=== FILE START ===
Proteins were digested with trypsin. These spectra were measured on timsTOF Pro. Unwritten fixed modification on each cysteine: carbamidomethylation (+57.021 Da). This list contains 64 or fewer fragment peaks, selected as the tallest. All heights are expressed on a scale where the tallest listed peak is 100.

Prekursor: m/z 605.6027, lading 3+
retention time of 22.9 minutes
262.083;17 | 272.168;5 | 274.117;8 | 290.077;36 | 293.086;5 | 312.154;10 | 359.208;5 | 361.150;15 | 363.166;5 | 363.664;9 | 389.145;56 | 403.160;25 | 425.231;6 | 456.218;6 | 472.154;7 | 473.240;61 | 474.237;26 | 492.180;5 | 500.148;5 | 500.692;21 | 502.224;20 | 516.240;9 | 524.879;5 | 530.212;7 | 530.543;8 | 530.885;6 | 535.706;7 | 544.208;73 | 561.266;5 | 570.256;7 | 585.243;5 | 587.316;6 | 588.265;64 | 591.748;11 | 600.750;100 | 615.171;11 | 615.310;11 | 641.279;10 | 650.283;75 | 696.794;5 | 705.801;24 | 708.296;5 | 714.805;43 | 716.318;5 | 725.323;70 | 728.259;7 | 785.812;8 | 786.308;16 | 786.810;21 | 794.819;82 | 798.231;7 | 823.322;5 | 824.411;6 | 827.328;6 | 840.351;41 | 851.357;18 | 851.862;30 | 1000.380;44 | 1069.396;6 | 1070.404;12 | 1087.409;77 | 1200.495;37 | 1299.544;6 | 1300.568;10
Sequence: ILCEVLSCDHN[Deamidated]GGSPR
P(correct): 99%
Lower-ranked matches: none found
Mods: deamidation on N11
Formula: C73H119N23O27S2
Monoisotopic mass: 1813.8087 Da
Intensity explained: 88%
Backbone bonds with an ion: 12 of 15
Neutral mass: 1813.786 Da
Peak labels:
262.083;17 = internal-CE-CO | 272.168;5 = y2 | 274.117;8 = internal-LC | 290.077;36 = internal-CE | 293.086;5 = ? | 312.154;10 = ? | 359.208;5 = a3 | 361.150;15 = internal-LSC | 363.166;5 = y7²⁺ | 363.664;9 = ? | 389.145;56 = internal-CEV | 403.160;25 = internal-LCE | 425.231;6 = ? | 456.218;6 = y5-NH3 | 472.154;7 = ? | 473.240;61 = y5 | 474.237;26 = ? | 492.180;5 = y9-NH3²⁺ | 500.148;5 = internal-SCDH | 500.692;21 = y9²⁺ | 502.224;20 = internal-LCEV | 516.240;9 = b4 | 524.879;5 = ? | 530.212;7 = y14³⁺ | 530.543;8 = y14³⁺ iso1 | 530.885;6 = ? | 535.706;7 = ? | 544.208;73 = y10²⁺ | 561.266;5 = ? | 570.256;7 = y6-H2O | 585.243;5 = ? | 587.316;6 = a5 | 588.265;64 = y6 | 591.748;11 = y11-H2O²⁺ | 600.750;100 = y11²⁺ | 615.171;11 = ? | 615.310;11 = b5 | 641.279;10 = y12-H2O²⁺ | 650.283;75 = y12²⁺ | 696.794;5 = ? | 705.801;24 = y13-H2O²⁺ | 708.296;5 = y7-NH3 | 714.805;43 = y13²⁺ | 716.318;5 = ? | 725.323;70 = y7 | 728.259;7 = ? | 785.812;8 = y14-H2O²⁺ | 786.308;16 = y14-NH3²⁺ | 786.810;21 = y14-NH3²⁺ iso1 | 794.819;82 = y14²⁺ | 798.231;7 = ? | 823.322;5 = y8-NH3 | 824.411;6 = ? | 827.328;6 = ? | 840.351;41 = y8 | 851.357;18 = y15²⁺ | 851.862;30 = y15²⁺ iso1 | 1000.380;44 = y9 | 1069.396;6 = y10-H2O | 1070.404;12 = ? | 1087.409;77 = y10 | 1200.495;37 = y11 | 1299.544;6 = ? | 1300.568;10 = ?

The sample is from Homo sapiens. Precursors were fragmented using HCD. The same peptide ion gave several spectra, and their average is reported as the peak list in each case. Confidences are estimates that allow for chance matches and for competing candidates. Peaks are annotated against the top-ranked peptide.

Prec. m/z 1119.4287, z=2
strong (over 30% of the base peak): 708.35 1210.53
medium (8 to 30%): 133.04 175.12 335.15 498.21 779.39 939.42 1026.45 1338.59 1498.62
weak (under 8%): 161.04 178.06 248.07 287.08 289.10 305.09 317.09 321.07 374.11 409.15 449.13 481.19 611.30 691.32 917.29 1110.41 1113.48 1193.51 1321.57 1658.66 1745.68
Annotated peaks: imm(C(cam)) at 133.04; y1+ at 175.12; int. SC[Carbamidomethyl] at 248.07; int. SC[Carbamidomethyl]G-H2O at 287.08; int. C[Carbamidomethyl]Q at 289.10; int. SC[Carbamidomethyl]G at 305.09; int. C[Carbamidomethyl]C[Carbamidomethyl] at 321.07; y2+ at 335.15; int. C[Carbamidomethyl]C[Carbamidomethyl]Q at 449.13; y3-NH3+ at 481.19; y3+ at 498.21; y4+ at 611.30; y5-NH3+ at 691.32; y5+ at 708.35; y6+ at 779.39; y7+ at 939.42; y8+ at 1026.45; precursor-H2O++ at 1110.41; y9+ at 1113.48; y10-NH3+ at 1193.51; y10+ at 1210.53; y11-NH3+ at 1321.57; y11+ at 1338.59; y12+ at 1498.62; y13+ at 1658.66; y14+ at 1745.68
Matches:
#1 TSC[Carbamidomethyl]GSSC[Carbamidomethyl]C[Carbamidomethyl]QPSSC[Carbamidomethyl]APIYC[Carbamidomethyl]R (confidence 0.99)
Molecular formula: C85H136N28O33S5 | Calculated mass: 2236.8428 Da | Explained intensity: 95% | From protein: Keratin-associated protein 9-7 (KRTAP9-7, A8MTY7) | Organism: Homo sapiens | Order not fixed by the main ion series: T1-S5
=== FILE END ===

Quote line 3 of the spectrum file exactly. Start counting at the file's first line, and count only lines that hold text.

retention time of 22.9 minutes